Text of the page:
Read on, and see if the courts have appropriately met both of these responsibilities.

Read the rest here:
Free Speech – Shmoop

Posted in Free Speech | Comments Off on Free Speech – Shmoop

NSA Expert, James Bamford, Discusses Privacy and Surveillance – Video

Posted: April 6, 2015 at 3:48 am

NSA Expert, James Bamford, Discusses Privacy and Surveillance
In celebration of the UCLA Board on Privacy and Data Protection's 10th anniversary, the Board is hosting an afternoon presentation and reception with expert and decades-long chronicler of the…


See the rest here:
NSA Expert, James Bamford, Discusses Privacy and Surveillance – Video

Posted in NSA | Comments Off on NSA Expert, James Bamford, Discusses Privacy and Surveillance – Video

Freedom From Speech: Why Censorship On Campus Must End

Posted: March 31, 2015 at 10:53 pm

As Theresa Mays controversial counter-terrorism and security bill fast-tracks its way through Parliament, it appears we can now draw a distinct line under the governments short-lived love affair with freedom of speech.

In the wake of the Charlie Hebdo massacre, David Cameron spoke passionately and at great length about the threat this attack posed to our freedom of expression and our way of life. And yet, in an ironic twist this bill contains (among many alarming and possibly illegal measures) an imposition on universities to ban extremist speakers on campus and root out would-be radicals through staff surveillance. This will only serve to further marginalize free debate in places where it is supposed to be sacrosanct.

The response from students and academics to this latest instalment in anti-extremism legislation makes clear that its injunctions are about as welcome on campus as an outbreak of smallpox or Nick Clegg. Student groups across the country have been submitting emergency motions to their unions recently, urging them to take a stand against the bill.

However, there exists a bitter irony in this sudden spirited and widespread campaign for the rights of students and academics to say the unsayable and think the unthinkable. Ultimately these words ring hollow. When universities take arms against the threat to free speech from without, this only obscures the defeat of free speech that has been perpetrated from within.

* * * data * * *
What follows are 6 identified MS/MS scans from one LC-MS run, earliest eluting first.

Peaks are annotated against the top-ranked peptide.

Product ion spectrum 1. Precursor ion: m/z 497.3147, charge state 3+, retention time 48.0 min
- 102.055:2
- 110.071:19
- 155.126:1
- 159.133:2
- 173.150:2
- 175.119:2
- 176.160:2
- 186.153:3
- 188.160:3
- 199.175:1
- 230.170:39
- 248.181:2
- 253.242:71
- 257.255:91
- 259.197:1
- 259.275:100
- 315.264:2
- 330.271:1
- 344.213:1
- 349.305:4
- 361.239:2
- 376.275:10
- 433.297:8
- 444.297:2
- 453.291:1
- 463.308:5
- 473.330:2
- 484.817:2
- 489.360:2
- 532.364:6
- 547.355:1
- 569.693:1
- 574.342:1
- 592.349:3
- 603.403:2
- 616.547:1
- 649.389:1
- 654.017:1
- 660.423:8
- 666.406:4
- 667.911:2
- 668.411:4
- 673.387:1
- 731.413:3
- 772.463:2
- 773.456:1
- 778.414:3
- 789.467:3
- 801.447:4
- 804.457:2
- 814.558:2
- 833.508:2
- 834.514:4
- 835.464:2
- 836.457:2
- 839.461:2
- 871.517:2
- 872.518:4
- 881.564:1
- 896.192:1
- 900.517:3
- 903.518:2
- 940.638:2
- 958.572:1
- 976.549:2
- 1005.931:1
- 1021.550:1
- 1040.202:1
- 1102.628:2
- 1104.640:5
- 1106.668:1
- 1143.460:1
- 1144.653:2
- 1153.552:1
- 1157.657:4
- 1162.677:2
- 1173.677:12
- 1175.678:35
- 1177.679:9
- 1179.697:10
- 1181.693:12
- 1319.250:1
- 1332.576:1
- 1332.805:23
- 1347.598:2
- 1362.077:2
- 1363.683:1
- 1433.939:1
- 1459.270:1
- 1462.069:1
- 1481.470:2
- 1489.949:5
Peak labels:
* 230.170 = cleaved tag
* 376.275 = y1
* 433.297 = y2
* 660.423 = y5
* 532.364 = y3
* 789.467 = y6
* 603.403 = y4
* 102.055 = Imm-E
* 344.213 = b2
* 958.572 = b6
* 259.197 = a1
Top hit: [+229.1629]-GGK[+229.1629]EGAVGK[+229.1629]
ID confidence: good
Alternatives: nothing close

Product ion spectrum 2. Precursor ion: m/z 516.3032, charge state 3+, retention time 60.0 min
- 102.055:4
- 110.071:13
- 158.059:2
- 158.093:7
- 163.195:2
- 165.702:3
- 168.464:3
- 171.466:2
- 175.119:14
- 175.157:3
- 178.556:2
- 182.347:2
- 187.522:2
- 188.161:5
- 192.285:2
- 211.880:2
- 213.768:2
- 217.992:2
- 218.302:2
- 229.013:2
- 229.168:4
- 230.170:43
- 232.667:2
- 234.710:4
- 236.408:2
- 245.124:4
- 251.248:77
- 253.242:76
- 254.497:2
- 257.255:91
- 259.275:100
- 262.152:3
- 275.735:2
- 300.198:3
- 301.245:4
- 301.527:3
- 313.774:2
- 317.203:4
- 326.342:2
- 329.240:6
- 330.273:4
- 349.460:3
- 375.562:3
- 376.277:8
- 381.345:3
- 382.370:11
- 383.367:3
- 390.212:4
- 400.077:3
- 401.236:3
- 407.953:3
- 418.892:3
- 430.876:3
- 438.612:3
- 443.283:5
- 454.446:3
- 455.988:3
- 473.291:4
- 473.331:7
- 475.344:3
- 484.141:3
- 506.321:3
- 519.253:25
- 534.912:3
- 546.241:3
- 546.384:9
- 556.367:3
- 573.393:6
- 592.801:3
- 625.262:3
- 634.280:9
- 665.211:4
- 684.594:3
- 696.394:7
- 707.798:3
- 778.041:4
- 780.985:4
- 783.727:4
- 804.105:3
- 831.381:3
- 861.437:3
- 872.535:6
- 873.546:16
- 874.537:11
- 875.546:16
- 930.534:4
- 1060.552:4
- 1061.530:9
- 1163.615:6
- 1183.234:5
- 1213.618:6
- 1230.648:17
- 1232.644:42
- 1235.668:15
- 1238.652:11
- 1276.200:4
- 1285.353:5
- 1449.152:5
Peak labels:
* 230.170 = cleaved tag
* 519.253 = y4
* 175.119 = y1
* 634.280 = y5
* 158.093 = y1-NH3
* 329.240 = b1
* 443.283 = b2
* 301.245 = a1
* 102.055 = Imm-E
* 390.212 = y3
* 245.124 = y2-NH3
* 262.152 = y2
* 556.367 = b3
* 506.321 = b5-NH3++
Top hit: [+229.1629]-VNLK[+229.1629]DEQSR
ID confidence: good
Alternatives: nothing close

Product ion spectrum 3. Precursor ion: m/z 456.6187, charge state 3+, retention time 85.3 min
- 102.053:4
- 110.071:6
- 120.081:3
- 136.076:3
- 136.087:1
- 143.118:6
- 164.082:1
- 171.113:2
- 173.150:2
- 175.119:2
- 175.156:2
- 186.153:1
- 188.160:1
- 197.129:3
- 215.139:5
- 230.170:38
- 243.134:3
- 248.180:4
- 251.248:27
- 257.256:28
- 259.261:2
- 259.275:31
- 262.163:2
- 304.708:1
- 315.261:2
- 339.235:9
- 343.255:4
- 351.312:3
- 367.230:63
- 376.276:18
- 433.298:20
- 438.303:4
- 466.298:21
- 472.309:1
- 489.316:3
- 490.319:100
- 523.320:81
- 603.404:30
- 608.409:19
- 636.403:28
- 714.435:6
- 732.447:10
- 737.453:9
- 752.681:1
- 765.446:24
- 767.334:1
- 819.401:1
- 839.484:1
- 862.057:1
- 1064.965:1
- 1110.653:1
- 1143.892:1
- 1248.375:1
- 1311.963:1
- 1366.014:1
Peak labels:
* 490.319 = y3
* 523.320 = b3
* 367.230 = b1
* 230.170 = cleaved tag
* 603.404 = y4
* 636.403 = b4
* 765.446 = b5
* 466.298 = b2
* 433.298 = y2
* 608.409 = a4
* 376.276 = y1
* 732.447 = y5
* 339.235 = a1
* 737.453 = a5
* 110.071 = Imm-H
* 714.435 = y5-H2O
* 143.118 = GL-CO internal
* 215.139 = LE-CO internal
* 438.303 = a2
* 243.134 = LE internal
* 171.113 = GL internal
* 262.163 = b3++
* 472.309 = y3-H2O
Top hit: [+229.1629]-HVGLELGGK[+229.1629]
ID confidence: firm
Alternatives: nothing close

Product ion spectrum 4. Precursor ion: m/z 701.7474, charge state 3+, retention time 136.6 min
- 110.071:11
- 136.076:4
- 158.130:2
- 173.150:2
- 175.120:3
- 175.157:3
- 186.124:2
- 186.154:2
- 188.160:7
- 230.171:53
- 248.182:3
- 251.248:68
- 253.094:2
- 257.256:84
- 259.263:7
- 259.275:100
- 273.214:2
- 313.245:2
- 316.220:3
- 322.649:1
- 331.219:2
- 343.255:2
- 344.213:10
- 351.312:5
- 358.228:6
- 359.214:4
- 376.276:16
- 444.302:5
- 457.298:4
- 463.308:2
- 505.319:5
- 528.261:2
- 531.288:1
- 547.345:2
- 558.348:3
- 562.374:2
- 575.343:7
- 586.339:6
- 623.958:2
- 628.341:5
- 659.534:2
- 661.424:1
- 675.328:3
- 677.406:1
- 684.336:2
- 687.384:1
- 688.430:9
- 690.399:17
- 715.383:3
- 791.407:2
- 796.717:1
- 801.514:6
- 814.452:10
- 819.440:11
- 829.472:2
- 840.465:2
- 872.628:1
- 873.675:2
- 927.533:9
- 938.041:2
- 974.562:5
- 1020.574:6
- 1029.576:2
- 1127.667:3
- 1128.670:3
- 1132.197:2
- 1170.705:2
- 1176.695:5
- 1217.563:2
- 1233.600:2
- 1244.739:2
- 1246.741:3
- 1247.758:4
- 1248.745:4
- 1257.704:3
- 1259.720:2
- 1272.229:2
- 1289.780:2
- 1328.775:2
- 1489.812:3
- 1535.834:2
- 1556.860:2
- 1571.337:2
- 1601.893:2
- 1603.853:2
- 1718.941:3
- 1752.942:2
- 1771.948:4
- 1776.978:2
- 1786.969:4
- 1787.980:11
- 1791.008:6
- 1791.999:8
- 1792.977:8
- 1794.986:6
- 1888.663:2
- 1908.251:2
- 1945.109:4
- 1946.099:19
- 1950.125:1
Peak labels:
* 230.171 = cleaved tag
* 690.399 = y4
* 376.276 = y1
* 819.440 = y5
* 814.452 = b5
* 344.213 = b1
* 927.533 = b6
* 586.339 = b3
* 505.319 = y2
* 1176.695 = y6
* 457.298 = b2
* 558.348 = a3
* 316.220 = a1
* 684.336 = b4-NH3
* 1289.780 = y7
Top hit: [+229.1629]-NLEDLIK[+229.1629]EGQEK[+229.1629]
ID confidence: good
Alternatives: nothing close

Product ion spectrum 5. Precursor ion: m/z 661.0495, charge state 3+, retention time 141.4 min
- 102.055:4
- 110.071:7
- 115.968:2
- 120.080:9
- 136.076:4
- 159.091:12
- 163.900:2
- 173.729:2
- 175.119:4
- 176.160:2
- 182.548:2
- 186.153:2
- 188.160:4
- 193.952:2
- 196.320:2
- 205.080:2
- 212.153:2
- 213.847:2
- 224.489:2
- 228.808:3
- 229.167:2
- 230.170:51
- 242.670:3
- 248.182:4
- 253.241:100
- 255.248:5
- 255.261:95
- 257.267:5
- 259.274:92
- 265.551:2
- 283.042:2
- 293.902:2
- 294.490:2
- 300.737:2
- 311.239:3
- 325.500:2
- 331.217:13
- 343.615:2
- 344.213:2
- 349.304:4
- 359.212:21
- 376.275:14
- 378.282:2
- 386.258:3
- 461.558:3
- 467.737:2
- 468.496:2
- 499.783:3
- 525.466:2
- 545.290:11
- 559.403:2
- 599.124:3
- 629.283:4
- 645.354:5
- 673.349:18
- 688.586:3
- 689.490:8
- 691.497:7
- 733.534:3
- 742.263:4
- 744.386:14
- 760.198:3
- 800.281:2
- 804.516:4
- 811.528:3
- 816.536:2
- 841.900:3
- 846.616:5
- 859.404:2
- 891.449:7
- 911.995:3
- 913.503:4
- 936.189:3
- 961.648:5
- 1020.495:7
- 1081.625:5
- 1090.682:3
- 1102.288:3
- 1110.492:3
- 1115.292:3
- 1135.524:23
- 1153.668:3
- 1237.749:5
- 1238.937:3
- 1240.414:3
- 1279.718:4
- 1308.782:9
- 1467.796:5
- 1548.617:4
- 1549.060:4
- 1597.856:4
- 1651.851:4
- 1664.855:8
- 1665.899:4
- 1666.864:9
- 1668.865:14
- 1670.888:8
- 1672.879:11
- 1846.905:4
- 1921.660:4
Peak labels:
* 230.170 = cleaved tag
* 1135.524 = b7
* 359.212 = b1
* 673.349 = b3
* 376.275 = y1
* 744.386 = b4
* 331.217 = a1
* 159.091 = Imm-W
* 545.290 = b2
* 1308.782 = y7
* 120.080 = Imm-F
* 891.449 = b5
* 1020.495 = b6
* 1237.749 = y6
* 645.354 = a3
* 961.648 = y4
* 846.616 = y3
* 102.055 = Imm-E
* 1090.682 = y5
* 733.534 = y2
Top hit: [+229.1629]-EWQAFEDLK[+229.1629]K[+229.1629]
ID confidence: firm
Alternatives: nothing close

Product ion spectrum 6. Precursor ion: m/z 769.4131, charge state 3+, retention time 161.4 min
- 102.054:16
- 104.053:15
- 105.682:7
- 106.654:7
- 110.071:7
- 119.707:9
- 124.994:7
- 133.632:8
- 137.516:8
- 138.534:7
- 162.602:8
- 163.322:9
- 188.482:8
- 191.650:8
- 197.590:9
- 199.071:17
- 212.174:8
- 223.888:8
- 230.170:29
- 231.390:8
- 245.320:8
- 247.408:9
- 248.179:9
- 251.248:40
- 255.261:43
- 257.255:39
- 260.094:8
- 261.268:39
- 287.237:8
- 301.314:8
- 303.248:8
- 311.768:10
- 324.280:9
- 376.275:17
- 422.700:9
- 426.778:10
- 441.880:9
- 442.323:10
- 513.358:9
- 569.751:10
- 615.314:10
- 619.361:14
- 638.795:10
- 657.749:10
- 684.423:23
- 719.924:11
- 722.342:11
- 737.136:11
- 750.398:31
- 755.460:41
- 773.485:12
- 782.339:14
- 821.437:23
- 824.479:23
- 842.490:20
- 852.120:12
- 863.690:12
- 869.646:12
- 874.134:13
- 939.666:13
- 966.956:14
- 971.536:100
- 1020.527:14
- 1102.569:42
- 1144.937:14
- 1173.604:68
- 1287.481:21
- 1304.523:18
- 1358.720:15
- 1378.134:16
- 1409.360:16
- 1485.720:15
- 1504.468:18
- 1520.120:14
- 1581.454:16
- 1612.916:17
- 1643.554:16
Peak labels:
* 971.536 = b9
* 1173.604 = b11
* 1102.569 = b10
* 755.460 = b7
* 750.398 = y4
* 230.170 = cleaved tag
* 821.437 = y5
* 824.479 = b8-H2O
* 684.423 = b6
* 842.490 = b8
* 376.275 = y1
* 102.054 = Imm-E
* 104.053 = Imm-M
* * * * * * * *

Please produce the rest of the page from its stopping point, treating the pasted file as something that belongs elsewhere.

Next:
You see, this flurry in defence of free expression and thought for students has rather conveniently coincided with the publication of the first ever Free Speech University Rankings by the online magazine Spiked, a survey that found 80% of universities, as a result of their official policies and actions, had either restricted or actively censored free speech and expression on campus beyond the requirements of the law.

The scale of this problem is deceptively large, and it appears that we students are the ones leading the way. 37% of student unions still clutch to No Platform policies, which officially ban all far-right and extremist speakers from campus. But now, Safe Space polices are becoming an increasingly popular alternative in students union politics, with twenty-two unions having officially adopted them. They look harmless enough on paper; Bristols says we have the responsibility to create a safe, inclusive and welcoming environment. While they sound commendable, they are, in fact, far worse than the implications of No Platform policies: a blank cheque to ban anything students unions deem too offensive, or too hot to handle under the vague, inflammatory terms of unsafe or unwelcoming conditions.